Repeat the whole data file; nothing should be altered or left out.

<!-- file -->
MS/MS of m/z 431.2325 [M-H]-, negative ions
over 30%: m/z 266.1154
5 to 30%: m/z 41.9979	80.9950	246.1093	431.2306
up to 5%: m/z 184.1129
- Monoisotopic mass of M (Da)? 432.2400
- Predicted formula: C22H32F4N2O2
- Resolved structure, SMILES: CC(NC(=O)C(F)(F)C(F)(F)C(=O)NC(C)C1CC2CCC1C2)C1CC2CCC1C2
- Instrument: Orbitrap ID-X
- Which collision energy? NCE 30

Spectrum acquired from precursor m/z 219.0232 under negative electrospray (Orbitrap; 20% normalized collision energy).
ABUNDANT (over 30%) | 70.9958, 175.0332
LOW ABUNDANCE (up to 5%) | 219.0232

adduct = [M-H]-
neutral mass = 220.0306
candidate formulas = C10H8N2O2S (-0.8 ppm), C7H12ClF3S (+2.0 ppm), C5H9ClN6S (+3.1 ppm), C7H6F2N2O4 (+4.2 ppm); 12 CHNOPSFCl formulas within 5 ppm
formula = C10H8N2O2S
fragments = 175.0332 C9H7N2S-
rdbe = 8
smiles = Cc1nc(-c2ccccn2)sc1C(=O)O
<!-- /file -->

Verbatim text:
MS/MS of m/z 431.2325 [M-H]-, negative ions
over 30%: m/z 266.1154
5 to 30%: m/z 41.9979	80.9950	246.1093	431.2306
up to 5%: m/z 184.1129
- Monoisotopic mass of M (Da)? 432.2400
- Predicted formula: C22H32F4N2O2
- Resolved structure, SMILES: CC(NC(=O)C(F)(F)C(F)(F)C(=O)NC(C)C1CC2CCC1C2)C1CC2CCC1C2
- Instrument: Orbitrap ID-X
- Which collision energy? NCE 30

Spectrum acquired from precursor m/z 219.0232 under negative electrospray (Orbitrap; 20% normalized collision energy).
ABUNDANT (over 30%) | 70.9958, 175.0332
LOW ABUNDANCE (up to 5%) | 219.0232

adduct = [M-H]-
neutral mass = 220.0306
candidate formulas = C10H8N2O2S (-0.8 ppm), C7H12ClF3S (+2.0 ppm), C5H9ClN6S (+3.1 ppm), C7H6F2N2O4 (+4.2 ppm); 12 CHNOPSFCl formulas within 5 ppm
formula = C10H8N2O2S
fragments = 175.0332 C9H7N2S-
rdbe = 8
smiles = Cc1nc(-c2ccccn2)sc1C(=O)O